Objective: To assess the intake frequency of fruit and vegetables, serving sizes, reasons for and barriers to consumption, and the potential for increasing fruit and vegetable intake.
Design: A nationwide postal questionnaire survey was conducted in 2006 over all four seasons. The participants were stratified according to occupation and sex. The response rate for 5130 questionnaires sent out was 52.7 %.
Subjects: Austrian adults, aged 19-64 years.
Results: Daily fruit consumption was reported by 57.1 % of the participants and daily vegetable consumption by 36.2 %. On average, 2.1 (SD 1.9) servings (250 (SD 225) g) of fruit and 1.7 (SD 1.3) servings (198 (SD 159) g) of vegetables were consumed daily. Women ate fruit and vegetables both more frequently and in greater quantities than men. Both intake frequency and the number of fruit and vegetable servings were largely independent of seasonal fluctuations. The primary reason for the consumption of both fruit and vegetables was taste. The greatest barrier to higher intake was the perception that current individual consumption was already sufficient. Price did not constitute a relevant barrier in Austria. At present, the potential for increasing fruit and vegetable intake can be estimated at two servings.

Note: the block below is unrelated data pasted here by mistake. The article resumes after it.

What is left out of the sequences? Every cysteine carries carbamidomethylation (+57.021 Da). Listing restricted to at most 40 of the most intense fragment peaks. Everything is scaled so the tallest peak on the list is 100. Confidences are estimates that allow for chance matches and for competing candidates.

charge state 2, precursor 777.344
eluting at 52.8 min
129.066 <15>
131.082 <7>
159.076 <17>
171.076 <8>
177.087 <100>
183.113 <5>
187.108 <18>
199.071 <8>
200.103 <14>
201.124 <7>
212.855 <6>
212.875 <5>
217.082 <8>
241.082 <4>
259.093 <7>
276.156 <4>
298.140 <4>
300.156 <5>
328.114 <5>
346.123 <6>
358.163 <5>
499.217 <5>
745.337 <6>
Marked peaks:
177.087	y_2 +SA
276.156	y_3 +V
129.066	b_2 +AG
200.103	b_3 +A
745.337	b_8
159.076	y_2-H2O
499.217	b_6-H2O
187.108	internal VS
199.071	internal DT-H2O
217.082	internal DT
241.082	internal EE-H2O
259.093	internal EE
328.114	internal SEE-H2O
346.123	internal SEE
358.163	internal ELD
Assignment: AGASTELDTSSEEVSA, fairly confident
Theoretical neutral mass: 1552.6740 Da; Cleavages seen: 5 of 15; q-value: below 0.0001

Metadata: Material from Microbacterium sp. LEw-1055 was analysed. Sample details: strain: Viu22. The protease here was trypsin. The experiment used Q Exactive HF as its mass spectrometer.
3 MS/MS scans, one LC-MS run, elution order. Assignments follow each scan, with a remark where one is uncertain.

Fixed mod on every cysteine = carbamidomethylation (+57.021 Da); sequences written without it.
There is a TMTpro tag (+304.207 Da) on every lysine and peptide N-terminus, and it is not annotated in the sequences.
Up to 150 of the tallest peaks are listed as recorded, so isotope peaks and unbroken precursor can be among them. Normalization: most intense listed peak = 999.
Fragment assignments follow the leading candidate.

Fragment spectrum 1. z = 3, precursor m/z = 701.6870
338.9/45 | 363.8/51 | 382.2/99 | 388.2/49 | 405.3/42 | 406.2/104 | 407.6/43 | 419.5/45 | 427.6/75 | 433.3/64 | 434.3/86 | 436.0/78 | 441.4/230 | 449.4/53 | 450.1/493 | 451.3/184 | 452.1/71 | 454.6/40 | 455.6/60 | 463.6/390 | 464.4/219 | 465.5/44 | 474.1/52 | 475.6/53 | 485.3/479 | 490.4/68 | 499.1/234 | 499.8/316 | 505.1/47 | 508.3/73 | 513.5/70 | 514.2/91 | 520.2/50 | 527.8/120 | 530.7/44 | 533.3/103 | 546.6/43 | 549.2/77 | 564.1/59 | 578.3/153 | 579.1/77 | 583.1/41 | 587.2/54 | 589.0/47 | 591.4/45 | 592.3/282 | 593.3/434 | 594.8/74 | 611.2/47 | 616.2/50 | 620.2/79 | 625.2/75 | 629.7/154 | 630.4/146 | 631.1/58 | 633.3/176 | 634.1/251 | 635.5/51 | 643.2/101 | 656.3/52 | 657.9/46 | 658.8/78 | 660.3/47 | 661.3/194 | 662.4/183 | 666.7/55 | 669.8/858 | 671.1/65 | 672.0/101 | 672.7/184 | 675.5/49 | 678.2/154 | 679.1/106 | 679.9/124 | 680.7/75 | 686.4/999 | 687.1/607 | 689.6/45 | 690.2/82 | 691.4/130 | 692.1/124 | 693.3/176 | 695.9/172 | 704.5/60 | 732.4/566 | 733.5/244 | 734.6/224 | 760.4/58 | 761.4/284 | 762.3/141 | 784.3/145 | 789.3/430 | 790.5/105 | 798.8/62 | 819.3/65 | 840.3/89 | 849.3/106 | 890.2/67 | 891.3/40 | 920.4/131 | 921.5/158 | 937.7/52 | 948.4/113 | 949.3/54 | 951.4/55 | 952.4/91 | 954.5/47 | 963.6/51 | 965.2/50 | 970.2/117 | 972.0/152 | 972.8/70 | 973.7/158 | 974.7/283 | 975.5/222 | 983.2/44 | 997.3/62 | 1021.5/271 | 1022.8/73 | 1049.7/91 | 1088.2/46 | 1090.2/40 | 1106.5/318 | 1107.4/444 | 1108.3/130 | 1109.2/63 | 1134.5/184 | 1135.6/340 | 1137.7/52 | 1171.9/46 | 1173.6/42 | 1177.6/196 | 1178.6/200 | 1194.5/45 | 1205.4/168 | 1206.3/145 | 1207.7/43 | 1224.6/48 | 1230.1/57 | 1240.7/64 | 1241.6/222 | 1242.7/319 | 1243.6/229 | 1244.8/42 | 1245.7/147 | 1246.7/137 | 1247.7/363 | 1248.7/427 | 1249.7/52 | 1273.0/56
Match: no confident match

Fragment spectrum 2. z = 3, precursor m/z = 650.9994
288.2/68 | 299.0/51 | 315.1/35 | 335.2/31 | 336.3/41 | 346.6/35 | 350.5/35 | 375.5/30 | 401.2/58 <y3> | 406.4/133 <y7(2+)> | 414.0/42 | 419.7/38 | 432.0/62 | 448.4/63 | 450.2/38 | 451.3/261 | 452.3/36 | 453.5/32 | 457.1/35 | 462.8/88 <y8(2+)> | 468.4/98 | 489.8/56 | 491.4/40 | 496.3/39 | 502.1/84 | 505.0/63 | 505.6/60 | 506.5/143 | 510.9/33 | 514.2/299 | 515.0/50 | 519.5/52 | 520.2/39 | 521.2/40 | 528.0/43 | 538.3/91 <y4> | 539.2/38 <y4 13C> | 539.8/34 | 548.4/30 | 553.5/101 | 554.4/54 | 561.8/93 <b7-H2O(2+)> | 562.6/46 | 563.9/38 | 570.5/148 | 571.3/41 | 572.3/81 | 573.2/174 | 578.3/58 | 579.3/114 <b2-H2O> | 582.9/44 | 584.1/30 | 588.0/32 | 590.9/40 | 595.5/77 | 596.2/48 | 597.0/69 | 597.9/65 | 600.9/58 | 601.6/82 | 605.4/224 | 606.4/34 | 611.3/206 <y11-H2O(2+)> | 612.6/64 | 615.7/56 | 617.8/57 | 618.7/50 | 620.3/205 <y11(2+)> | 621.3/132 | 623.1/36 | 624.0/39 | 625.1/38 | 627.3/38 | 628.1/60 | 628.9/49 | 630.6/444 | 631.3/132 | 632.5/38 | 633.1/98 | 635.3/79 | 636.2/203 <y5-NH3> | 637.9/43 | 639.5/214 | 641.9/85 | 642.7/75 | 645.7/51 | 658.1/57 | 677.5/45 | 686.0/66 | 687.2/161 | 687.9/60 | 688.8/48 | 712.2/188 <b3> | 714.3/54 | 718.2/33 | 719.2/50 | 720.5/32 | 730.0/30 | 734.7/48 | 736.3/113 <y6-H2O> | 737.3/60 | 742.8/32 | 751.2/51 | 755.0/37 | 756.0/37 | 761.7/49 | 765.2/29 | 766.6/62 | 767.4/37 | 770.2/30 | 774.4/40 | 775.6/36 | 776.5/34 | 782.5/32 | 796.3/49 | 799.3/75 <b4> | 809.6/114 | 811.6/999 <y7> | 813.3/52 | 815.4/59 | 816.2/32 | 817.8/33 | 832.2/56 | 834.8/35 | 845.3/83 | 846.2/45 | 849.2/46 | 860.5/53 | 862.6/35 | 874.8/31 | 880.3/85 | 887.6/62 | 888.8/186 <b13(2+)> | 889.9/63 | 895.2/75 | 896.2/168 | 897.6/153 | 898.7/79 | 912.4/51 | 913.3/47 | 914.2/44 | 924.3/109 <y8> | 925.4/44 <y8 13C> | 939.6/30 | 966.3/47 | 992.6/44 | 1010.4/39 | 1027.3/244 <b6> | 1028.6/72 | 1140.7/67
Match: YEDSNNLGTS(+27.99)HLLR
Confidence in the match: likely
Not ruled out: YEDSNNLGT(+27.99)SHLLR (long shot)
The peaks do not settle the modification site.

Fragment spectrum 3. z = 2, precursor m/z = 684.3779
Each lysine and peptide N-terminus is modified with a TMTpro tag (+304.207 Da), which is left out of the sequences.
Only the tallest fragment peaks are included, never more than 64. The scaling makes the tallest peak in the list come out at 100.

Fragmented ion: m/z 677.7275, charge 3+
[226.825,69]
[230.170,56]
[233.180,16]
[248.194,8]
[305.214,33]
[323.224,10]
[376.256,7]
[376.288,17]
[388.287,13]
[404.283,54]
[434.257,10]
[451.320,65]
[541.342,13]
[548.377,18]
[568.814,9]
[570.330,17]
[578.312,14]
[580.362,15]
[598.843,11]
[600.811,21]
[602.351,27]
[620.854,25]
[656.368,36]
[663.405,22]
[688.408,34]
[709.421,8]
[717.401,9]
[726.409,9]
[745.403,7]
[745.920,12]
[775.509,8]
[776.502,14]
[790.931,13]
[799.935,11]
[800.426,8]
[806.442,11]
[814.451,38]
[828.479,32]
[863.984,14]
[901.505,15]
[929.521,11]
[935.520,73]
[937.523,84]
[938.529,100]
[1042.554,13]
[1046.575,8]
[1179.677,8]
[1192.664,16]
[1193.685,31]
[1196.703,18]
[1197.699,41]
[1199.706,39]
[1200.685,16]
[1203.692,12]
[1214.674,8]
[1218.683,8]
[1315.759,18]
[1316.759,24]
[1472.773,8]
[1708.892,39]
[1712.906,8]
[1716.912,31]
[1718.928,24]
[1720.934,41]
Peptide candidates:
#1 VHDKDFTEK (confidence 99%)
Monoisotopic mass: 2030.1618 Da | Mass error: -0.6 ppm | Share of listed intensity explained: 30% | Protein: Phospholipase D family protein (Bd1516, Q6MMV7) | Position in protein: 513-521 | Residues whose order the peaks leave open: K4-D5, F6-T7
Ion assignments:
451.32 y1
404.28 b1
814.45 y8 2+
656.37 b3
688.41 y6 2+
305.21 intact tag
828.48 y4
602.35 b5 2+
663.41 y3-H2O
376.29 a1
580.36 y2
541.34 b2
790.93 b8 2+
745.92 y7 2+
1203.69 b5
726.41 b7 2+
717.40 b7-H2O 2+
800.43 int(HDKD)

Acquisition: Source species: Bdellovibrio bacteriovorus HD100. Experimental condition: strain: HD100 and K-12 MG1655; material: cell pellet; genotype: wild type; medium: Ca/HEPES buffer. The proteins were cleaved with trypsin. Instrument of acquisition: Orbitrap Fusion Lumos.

Conclusions: Austrian adults still consume less fruit and vegetables than recommended. Strategies to increase intake should pay more attention to the taste instead of the various health aspects.